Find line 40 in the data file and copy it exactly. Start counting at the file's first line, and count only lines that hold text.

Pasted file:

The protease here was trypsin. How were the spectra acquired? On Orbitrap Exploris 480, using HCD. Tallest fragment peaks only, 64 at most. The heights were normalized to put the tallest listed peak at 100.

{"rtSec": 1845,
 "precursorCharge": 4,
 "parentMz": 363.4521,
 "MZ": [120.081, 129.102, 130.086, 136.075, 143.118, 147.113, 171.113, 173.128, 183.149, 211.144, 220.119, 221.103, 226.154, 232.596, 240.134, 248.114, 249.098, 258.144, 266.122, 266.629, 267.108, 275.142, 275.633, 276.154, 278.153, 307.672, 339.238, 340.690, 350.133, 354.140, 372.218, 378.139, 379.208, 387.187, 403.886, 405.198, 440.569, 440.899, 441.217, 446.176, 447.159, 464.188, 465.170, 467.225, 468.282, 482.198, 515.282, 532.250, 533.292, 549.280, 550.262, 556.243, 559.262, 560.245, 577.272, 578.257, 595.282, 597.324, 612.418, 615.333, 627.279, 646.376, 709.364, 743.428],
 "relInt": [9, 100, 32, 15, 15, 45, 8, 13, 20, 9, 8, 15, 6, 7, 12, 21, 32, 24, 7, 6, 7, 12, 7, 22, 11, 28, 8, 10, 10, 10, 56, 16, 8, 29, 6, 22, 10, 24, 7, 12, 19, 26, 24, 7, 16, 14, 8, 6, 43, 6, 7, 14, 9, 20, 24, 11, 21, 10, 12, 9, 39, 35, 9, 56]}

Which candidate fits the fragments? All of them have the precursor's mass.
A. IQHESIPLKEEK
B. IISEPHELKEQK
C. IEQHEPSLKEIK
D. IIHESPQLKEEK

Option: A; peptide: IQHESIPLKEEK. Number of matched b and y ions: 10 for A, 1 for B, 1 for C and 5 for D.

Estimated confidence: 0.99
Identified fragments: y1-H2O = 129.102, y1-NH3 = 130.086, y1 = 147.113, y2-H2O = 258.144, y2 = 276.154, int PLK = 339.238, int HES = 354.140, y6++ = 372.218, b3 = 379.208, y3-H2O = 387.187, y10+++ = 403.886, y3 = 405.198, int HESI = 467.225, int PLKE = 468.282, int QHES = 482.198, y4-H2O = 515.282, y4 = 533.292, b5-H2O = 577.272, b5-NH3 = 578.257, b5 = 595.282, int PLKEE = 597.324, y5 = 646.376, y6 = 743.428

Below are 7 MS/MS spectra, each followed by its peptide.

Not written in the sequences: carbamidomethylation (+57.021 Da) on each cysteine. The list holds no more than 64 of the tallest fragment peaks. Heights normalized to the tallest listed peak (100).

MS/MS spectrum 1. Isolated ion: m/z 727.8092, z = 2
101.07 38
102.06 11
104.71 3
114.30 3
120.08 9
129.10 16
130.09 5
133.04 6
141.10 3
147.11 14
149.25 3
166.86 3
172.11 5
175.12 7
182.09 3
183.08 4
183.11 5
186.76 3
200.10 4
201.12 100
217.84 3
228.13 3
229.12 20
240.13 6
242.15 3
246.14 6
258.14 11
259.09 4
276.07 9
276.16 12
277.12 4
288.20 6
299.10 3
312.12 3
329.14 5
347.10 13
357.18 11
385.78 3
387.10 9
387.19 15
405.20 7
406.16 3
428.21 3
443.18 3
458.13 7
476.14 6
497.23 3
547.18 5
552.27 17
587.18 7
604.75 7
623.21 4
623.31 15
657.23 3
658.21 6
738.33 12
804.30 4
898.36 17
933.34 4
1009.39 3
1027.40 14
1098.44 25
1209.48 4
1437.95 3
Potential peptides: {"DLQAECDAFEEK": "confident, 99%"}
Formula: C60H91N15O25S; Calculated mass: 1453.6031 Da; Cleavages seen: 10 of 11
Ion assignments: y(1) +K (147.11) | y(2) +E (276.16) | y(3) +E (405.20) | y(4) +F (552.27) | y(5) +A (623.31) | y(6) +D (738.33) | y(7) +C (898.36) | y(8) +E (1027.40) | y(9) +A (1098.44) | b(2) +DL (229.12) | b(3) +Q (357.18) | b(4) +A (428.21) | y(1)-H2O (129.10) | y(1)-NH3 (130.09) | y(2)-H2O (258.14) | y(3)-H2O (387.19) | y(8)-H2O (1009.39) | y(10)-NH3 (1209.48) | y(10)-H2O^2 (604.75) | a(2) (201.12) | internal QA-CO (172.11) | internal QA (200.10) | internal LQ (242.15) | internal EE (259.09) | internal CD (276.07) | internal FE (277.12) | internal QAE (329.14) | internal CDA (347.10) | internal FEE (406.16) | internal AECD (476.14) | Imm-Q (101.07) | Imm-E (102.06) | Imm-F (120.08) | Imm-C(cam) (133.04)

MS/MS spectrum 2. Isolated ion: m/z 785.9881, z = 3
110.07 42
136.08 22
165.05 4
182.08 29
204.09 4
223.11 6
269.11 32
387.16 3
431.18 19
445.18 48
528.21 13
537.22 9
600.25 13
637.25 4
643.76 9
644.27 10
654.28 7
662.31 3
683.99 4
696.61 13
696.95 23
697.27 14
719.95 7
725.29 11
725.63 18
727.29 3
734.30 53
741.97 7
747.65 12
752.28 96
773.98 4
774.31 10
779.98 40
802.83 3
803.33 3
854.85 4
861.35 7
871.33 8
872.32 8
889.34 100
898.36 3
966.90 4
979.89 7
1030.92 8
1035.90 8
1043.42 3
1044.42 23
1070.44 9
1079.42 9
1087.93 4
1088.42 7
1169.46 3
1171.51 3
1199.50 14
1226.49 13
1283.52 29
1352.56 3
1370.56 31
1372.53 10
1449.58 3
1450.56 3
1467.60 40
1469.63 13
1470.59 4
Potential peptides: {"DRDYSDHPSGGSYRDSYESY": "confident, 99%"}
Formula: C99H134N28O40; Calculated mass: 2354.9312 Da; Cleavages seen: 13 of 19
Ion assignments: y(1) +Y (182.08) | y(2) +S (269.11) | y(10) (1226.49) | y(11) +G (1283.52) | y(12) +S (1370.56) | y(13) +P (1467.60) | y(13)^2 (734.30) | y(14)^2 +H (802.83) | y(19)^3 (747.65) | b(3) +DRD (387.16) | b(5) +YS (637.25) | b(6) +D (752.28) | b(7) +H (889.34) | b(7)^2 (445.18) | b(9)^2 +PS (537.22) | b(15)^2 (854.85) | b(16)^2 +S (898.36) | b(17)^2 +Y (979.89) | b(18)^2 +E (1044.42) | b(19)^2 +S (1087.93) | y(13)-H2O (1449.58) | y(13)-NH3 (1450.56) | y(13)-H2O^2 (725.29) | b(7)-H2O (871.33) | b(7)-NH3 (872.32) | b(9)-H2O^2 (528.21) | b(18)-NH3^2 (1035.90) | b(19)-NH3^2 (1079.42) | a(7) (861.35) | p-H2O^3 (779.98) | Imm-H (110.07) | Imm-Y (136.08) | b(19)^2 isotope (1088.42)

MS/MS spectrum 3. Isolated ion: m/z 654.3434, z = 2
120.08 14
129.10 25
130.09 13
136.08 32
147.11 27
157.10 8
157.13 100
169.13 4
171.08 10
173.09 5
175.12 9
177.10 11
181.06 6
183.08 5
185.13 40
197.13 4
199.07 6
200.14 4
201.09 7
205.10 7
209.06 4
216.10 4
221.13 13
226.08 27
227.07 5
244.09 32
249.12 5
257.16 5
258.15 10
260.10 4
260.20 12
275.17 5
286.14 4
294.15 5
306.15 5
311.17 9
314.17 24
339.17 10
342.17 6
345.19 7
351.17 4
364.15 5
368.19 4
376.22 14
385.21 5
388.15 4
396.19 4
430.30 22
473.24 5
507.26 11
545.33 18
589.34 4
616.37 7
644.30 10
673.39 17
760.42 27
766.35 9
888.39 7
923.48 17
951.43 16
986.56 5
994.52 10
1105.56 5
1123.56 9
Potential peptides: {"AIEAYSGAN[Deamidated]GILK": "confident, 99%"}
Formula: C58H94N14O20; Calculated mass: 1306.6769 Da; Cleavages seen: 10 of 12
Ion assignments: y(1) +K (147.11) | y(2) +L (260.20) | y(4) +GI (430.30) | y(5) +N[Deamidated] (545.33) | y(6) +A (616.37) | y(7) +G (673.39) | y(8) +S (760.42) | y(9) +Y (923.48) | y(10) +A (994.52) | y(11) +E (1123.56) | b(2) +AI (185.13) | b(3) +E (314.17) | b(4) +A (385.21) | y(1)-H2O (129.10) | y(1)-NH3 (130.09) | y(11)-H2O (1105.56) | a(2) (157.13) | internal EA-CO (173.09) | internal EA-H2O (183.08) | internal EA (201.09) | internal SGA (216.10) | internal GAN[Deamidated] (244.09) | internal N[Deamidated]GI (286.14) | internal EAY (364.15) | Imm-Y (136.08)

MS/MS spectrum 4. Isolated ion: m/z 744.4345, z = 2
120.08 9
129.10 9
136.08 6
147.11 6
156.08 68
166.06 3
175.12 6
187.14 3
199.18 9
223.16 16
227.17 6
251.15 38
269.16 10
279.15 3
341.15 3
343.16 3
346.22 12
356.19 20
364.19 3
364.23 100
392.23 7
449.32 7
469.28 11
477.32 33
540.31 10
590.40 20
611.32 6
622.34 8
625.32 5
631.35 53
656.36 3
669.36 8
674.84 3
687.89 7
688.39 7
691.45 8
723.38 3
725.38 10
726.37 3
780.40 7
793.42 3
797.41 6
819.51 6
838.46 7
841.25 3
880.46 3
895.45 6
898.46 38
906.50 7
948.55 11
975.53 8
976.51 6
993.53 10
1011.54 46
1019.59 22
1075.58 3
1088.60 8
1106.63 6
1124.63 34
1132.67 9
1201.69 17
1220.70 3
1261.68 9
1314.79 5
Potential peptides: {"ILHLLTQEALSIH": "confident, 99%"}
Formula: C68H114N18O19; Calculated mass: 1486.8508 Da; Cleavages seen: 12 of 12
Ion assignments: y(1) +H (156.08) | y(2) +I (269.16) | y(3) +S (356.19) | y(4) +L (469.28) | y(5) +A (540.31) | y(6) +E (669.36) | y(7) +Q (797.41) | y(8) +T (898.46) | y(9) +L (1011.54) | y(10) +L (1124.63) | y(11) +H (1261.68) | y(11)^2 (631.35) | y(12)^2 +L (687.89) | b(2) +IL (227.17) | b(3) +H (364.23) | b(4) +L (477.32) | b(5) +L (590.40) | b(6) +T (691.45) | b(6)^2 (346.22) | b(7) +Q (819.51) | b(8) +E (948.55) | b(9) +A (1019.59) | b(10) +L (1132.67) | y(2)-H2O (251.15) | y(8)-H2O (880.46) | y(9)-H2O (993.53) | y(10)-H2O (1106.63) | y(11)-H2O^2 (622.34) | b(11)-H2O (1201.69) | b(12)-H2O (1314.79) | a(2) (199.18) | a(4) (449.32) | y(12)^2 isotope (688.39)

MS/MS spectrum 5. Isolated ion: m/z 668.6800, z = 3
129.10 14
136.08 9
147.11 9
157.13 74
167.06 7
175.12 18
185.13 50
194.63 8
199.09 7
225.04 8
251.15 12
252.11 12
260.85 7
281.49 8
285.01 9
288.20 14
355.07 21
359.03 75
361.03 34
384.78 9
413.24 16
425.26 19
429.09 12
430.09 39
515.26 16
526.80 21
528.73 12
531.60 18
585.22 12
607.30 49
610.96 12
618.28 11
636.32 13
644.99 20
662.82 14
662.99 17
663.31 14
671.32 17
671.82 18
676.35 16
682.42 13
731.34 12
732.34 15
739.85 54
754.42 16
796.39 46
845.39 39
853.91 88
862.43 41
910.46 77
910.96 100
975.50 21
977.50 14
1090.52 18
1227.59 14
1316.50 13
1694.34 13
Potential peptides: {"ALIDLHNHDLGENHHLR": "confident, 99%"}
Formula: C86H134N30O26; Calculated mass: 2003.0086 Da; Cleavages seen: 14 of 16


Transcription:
229.12 20